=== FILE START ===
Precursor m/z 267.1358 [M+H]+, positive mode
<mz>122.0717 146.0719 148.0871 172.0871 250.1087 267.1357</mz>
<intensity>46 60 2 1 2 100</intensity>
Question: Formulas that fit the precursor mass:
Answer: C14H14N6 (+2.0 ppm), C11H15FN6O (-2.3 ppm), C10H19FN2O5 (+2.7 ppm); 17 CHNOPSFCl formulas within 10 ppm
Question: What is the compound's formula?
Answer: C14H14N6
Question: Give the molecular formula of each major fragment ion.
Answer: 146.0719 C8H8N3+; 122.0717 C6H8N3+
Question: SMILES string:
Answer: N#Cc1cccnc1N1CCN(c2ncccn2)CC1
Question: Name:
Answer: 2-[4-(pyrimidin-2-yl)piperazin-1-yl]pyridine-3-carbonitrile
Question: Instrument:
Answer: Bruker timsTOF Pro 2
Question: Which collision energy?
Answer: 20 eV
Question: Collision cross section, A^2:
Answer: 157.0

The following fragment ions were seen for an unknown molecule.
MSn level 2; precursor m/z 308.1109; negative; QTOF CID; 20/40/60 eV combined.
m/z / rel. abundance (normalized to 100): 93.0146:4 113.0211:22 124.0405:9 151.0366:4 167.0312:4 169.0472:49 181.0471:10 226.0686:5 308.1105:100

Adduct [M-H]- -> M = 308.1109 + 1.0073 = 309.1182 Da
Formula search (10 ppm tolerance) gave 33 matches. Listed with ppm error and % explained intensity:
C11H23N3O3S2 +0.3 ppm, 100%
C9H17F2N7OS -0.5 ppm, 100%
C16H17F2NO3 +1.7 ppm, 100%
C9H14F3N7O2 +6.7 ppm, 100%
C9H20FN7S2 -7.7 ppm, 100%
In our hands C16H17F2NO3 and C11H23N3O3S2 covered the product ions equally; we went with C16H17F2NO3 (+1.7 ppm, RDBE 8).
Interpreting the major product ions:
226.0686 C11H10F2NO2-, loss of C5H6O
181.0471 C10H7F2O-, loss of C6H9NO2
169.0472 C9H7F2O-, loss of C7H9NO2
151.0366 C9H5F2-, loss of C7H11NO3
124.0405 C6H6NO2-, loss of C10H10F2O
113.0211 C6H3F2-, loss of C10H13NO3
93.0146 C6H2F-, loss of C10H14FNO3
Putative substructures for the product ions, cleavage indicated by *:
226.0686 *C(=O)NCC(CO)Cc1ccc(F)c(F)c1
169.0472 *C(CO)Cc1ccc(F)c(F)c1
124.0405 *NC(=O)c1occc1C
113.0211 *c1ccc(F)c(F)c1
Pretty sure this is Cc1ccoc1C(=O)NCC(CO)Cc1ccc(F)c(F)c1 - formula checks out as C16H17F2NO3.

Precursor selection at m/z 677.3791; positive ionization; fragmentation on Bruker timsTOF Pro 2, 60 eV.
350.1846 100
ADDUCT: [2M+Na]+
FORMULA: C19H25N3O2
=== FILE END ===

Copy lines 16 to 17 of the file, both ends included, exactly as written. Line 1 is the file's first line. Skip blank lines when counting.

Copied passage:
Question: Which collision energy?
Answer: 20 eV